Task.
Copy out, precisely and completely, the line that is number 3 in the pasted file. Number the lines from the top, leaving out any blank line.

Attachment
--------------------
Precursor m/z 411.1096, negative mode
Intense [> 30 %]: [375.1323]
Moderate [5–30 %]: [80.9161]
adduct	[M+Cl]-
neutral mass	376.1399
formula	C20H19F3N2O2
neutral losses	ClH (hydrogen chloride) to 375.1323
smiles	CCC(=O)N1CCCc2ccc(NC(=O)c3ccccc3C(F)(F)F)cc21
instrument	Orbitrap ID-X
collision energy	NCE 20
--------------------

Moderate [5–30 %]: [80.9161]